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Wine will continue to flow despite dry conditions



Grape production this season is expected to flourish at Mackinaw Valley Vineyard despite it being mired in a severe drought. Diane Hahn, owner/operator of the specialty farm and agritourism center located on a scenic glacier moraine in central Illinois, discussed the reasons for her optimism during a recent FarmWeek interview.

“Grapes are an interesting fruit. They’re a fairly drought-resistant plant,” she said. “Of course they need water, but they do much better in drier conditions than row crops.” Hahn’s late husband, Paul, purchased the farm and planted grapes in the former row crop fields nearly a quarter century ago. Diane operates the 15-acre vineyard and tasting room with her son, Eric, and daughter, Carly Drezek.

The family grows 20 varieties of French-American hybrid grapes developed at the University of Minnesota and Cornell University. “They’re good for our climate,” Hahn said of the grape varieties. “They can survive in up to 30-below temperatures.”

The 25-year-old grape vines, which aren’t irrigated, have also established deep roots that allow the plants to tap into subsoil moisture during dry spells, such as the current drought. “They are pretty tolerant of low-water situations,” Hahn said. “Our biggest issue when rain is a problem is toward the end of August when the berries are starting to finish. If it’s wet in August, the berries can swell and split.”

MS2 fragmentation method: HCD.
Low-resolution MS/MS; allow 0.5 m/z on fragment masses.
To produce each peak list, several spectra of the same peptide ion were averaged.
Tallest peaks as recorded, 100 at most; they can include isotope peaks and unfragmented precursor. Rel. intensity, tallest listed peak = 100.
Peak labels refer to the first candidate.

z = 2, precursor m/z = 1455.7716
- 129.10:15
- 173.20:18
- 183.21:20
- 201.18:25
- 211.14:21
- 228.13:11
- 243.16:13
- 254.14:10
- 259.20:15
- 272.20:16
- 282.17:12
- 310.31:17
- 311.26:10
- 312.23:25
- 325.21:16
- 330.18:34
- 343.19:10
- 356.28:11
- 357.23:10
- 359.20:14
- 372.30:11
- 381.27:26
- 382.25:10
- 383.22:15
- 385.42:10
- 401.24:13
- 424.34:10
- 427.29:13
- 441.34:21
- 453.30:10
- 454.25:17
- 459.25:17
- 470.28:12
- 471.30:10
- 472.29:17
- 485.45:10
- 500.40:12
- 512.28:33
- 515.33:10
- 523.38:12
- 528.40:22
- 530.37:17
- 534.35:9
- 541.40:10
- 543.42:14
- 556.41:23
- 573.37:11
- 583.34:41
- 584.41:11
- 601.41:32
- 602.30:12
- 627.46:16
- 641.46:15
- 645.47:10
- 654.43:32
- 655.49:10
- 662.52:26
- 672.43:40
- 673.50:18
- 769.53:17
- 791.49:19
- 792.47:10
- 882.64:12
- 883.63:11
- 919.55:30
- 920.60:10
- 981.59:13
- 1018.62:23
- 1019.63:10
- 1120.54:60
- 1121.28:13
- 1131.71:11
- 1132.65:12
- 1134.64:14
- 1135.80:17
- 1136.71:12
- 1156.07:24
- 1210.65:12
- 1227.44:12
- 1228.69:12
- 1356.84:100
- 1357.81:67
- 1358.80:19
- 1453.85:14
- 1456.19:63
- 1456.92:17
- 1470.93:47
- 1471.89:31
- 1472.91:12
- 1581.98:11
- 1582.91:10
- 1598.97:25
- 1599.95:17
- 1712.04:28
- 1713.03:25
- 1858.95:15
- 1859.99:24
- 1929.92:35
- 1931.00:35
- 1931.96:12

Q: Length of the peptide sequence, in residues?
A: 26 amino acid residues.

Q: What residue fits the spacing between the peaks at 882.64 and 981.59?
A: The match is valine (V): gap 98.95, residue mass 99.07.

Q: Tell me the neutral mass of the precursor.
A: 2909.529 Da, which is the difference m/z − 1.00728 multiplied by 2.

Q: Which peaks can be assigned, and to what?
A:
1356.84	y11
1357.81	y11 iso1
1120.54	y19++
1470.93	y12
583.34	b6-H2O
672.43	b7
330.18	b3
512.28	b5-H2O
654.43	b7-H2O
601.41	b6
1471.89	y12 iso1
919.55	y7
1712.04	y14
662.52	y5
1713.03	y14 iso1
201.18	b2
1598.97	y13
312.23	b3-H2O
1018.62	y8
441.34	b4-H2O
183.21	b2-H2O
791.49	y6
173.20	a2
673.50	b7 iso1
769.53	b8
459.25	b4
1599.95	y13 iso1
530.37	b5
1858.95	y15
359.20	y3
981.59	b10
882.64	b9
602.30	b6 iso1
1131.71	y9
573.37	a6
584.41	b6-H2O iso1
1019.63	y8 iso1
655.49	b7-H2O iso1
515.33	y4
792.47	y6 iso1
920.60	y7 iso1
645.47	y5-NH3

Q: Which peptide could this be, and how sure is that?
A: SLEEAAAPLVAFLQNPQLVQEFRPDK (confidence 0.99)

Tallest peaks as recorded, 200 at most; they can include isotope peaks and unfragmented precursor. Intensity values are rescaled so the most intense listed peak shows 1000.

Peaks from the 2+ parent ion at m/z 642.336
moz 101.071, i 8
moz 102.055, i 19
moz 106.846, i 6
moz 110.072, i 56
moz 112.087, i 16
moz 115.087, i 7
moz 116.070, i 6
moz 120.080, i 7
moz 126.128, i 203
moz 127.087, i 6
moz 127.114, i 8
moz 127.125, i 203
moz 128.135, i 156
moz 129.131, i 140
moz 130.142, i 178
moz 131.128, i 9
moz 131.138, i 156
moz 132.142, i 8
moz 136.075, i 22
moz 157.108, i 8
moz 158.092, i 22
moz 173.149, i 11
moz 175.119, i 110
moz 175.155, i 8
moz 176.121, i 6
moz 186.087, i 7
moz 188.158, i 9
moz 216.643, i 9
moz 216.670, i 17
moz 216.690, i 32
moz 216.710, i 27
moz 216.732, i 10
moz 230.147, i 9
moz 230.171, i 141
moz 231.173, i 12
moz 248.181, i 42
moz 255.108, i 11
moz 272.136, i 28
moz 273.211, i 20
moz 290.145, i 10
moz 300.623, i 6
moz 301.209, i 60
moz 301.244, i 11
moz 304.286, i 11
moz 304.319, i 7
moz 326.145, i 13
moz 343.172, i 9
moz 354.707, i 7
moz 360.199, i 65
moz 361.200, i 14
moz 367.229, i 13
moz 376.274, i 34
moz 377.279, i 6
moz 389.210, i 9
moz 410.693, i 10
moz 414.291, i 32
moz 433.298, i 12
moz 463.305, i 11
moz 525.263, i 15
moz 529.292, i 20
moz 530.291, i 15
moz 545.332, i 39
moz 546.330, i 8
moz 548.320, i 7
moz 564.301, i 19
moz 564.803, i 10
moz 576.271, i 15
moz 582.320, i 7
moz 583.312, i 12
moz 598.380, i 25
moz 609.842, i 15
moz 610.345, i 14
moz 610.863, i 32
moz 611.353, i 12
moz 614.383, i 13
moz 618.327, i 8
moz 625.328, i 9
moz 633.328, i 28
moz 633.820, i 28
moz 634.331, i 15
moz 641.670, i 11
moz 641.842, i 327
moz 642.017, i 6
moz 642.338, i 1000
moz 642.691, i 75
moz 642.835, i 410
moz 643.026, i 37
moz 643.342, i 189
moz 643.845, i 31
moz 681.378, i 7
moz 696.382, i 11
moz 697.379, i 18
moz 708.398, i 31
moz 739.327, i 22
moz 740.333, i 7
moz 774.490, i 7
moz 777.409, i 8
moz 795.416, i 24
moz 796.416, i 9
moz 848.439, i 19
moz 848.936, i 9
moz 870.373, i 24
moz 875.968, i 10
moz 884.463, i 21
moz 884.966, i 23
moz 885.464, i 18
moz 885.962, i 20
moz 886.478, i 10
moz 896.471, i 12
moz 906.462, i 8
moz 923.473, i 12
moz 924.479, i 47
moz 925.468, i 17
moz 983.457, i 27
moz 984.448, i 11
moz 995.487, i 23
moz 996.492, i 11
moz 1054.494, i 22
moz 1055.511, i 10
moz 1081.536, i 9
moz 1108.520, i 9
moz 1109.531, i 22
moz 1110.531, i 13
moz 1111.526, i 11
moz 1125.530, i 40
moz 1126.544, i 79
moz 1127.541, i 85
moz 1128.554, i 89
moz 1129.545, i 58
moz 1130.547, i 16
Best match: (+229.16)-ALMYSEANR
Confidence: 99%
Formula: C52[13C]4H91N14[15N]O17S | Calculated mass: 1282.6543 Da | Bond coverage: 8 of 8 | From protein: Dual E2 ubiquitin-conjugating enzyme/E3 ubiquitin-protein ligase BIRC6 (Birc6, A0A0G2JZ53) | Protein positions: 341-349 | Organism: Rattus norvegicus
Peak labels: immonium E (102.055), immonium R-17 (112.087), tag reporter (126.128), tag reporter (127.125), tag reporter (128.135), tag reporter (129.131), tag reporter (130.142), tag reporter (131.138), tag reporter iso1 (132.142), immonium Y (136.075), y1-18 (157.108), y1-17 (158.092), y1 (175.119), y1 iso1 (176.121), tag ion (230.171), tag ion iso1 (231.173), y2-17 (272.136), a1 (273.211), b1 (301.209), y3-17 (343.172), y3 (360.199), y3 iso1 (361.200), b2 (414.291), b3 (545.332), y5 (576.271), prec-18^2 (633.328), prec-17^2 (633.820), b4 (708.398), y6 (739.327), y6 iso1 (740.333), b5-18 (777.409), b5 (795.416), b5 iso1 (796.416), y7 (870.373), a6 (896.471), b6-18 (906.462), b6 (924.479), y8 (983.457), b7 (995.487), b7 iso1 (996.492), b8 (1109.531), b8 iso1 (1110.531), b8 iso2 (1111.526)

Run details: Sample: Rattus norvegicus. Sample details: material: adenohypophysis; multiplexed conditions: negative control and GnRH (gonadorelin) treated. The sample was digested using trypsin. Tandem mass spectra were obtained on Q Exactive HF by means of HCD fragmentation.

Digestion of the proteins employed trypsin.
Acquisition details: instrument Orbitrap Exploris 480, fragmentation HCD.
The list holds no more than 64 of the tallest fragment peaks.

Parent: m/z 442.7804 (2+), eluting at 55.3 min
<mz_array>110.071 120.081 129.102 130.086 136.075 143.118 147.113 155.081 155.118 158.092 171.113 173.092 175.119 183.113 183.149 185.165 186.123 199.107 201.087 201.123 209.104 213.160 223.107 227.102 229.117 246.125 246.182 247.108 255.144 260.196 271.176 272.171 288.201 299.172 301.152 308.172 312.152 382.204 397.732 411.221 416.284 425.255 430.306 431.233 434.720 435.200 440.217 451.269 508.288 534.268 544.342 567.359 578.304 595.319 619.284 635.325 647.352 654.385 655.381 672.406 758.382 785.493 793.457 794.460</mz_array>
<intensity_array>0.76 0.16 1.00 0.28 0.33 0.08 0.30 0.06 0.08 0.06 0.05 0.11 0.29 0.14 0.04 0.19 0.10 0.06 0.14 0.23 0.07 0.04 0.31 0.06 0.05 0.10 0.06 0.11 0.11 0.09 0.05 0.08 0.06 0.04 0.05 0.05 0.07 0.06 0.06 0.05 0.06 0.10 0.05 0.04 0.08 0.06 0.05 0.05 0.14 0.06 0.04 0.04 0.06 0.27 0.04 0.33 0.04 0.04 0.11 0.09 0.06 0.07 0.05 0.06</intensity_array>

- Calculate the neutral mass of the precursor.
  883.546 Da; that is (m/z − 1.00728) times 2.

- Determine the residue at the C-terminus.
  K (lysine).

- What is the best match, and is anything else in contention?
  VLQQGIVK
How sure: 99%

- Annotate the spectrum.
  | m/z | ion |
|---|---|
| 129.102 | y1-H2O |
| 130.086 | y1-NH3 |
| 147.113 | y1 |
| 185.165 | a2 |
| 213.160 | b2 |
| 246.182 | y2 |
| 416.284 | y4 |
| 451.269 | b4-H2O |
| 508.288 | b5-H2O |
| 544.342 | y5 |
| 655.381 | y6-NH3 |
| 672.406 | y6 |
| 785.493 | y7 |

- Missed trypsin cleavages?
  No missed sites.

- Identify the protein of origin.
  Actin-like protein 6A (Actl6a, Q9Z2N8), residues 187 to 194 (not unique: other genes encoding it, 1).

One impact of the drought is the grapes could be smaller come harvest later this summer and fall. However, that could actually be a good thing as far as wine production goes. “We may not have as much fruit,” Hahn said. “The grapes could be smaller, so they’ll have more intense flavor.”

The other main weather impact on the grape crop near Mackinaw so far this season was a hard spring freeze, which damaged about 5% of the plants. Mackinaw Valley Vineyard produces and harvests all its own grapes and makes all its wine on site. Mackinaw Valley typically offers about 20 to 24 wine varieties each season, including reds, whites, blushes, and flavored wines. “We have very farm-centric, local stuff,” Hahn said. “We just appreciate people supporting us.”

The vineyard hosts several family-friendly events, including a popular concert series during the summer. “Paul had a vision when he bought the place and we keep expanding it,” Hahn said. The vineyard and tasting room were opened to the public 20 years ago, in 2003. “It’s kind of an exciting milestone,” Hahn added.

For more information about Mackinaw Valley Vineyard, visit the website,

This story was distributed through a cooperative project between Illinois Farm Bureau and the Illinois Press Association. For more food and farming news, visit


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